E. coli poisoning leaves 7 sick after eating at Marché 27

The owner of the Montreal restaurant where seven people contracted E. coli is blaming the supplier for delivering contaminated meat.

Restaurant owner says he's taking the contamination seriously and has addressed the issue

Tartare is a dish made from chopped or minced raw meat. (Marché 27)

 The owner of the Montreal restaurant where several people contracted E. coli from tartare is blaming the supplier for delivering contaminated meat.

'I want to make sure this never happens again,- Jason Masso, owner of Marché 27'

What causes an E. coli infection?

  • E. coli infections are often caused by eating contaminated food including under-cooked beef. 
  • Food can be contaminated when animals are slaughtered or processed, or when it is handled by a person infected with E. coli, or from cross-contamination because of unsanitary food handling practices.

  • E. coli infections can also spread easily from person to person.

What are the symptoms? 

  • Symptoms include cramps, vomiting, diarrhea.

  • Symptoms usually start 3 to 4 days after exposure, but the incubation period can range from 1 to 10 days.

  • Severe cases can lead to permanent kidney damage and even death.
  • If you think you are infected with E. coli bacteria or any other food borne illness, do not prepare food for other people. It's also a good idea to keep pets away from food storage and preparation areas.

Source: Public Health Agency of Canada

Jason Masso said he's been serving tartare — a raw meat dish — at Marché 27 for six years and has never had a problem. 

But in December, seven people fell ill after eating Masso's tartare.

One of the victims was Val D'Or resident Isabelle St-Jean.

She told CBC Daybreak host Mike Finnerty that she had been sick for several days and went for the hospital for tests, and that's when she found out she had E. coli poisoning.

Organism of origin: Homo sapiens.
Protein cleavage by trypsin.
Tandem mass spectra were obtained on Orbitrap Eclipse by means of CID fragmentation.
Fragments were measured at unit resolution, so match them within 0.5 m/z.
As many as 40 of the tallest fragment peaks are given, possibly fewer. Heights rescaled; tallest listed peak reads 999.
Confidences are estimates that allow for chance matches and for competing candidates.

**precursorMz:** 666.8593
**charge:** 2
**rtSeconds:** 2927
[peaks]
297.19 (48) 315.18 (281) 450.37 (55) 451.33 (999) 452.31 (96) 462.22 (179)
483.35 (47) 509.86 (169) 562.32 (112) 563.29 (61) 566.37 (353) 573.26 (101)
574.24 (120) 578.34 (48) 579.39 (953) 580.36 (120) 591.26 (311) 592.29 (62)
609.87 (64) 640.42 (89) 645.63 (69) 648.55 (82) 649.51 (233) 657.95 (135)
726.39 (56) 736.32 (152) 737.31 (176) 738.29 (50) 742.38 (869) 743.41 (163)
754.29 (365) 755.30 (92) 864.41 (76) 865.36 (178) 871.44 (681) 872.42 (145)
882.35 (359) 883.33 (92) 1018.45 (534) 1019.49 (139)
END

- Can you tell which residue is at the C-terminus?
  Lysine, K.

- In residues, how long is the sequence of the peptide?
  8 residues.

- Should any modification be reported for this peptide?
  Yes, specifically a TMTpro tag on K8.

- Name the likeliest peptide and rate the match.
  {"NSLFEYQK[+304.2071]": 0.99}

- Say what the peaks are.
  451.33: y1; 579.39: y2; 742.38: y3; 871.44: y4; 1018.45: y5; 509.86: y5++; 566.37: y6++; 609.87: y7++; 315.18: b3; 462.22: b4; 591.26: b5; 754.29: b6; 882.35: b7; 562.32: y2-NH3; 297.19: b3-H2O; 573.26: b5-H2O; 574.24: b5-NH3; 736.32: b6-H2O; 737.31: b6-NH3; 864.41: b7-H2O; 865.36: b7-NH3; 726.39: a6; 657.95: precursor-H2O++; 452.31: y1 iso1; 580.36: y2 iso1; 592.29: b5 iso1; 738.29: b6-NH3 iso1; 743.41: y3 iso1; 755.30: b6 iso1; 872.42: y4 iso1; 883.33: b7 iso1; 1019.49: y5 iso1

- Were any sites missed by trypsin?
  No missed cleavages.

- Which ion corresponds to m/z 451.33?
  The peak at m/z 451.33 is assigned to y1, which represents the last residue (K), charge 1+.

"They saw that I had E. coli ... I was sick to my stomach for one week," she said.

For his part, Masso said his restaurant, located in the plateau neighbourhood, has passed all inspections. He said he wants to reassure the public that he has addressed the problem and his restaurant is safe. 

"I want to make sure this never happens again," Masso told CBC News.

"There's a lady that was hospitalized ... like critically ill — that to me is extremely important."

Meat supplier says it's not at fault

Viandes Décarie, the company that supplied the meat to the restaurant, says it's not to blame for the contamination.

Our company is not involved in any way in the cases described,- Viandes Décarie, meat supplier

Officials of the company, which is a division of Colabor Group, released a statement Wednesday afternoon.

"Two investigations conducted jointly by the CFIA (Canadian Food Inspection Agency) and the MAPAQ (the agriculture, fisheries and food ministry of Quebec) have led to the conclusion that, based on analysis performed to date, our company is not involved in any way in the cases described and is therefore not held liable in this matter," the statement said.

Agriculture ministry under fire 

Although Masso has admitted that his restaurant was at the centre of the E. coli poisonings, the agriculture ministry is refusing to confirm that information. 

The ministry confirmed that it had traced all seven instances back to the same restaurant, but it has refused to release the name of the restaurant or even the city that it's located in.

A ministry spokesperson explained that in this type of investigation, the restaurant cannot be named in case the file goes to court.

Now a patients' advocacy group is criticizing the ministry for holding back that information. It says the public has a right to know where the E. coli was contracted.

"[This] information should be known to the public because it is of the utmost public interest, if not health hazard interest," said Paul Brunet, the chair of Montreal's Conseil pour la protection des malades.

Marché 27, in Montreal's Plateau neighbourhood, is reassuring its customers that its tartares are safe to eat once again. (Marché 27)

The ministry of agriculture says it has done a rigorous inspection of the restaurant and the investigation is still underway.

A ministry spokesperson said there is no risk to the public at the moment. 

All you need to know: The risks of tartare

  • Tartare is typically made with minced or ground beef and served raw.
  • Hazards present in raw beef including Salmonella, E. coli and Listeria. 
  • The dish is mixed with various ingredients including egg yolks, which also have a risk of Salmonella contamination.
  • Health Canada recommends people with weakened immune systems, the elderly and pregnant women avoid eating tartare.

Source: Centre for Public Health, University of Guelph 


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